Rabbi Weinreb's weekly email includes a personal message as well as his Parsha column.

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Purim: Serious Fun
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Yiddish, in many sectors of the Jewish community, is a dying language. This is a pity because of the many pearls of wisdom that are contained in Yiddish stories and folk songs.
The Missing Tzedakah Box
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It was a cold winter, all over the world. It was the year 1991, and it was the time of the great Gulf War. Scud missiles were falling upon towns and cities throughout the State of Israel. To say that times were tense would indeed be an understatement. The city of Baltimore had a sister […]
“The Many Lessons of ‘Half'”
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I was never very good at math. It all goes back to the fourth grade. I came down with a case of some ordinary childhood disease, probably chicken pox, at just the time that Mrs. Levine was teaching the class about the concept of percentages. I must've missed about a week of school, and when I returned to class, it seemed as if everyone was speaking Greek. Phrases like "50%" and "75%" and "a half" and "three-quarters" cut the air, and I simply did not know what these strange words meant. Mrs. Levine probably tried to catch me up with the rest of the class, but all I remember are feelings of frustration.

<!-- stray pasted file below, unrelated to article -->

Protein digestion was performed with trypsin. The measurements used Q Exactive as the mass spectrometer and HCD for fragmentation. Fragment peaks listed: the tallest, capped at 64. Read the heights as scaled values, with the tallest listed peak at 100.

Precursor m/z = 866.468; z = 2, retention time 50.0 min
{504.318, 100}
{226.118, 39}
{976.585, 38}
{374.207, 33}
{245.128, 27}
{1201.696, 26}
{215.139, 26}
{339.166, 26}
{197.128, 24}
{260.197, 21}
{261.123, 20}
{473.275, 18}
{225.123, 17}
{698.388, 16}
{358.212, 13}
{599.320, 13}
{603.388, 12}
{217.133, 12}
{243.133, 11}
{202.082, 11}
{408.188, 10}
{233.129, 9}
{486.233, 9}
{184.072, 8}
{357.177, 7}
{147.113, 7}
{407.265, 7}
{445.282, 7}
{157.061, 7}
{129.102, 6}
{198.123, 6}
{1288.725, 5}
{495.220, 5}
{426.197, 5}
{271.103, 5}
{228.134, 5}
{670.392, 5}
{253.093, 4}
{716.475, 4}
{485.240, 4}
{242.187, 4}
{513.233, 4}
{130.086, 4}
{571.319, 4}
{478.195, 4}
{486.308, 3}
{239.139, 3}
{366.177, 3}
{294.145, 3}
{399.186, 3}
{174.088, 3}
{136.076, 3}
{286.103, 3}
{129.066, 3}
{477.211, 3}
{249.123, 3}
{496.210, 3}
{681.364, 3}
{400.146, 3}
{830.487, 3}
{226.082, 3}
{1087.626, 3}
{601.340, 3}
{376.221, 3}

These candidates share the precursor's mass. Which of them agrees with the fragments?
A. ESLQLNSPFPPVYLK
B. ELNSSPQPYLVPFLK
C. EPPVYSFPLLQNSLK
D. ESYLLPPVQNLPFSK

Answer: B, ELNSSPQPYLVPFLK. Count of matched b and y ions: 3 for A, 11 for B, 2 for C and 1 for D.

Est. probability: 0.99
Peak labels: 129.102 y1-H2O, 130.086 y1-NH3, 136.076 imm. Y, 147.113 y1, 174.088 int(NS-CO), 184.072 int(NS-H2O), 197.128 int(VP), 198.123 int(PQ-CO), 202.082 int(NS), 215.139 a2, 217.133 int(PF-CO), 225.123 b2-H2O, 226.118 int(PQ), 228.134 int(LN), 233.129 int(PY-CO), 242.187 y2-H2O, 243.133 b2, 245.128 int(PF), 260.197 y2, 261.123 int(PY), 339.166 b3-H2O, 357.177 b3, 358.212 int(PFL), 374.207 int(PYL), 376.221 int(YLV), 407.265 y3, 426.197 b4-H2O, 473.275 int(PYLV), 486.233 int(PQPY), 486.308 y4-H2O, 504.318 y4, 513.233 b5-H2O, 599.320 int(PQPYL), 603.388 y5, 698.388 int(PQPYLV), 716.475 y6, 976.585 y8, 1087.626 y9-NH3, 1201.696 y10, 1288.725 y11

Yitro: Fathers-in-Law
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Very much has been written about most family relationships. There are books about fathers and sons, fathers and daughters, and mothers and sons and daughters. Many volumes have been written about relationships, typically rivalrous, between siblings.
No Two Snowflakes Are Alike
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I live on the eastern seaboard of the United States, which was hit by a severe snowstorm last week. Most people find snowfall a nuisance. But for me, a snowfall is a chance to reflect on one of the Almighty's greatest wonders, the little snowflake.
Forgiveness: A Jewish Value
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This has got to be one of the oldest "rabbi" jokes in the entire repertoire of American Jewish humor. It tells us of the young rabbi, fresh from rabbinical school, who addresses his first several sermons to his new congregation on the varied subjects of meticulous Sabbath observance, refraining from malicious gossip, honesty in business, and the avoidance of inappropriately familiar behavior with other men's wives.
Joseph, Chanukah, and Wisdom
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Wisdom is the rarest of all important human qualities. Observers of the contemporary state of affairs often remark that wisdom, which is especially necessary in this day and age, is now particularly lacking.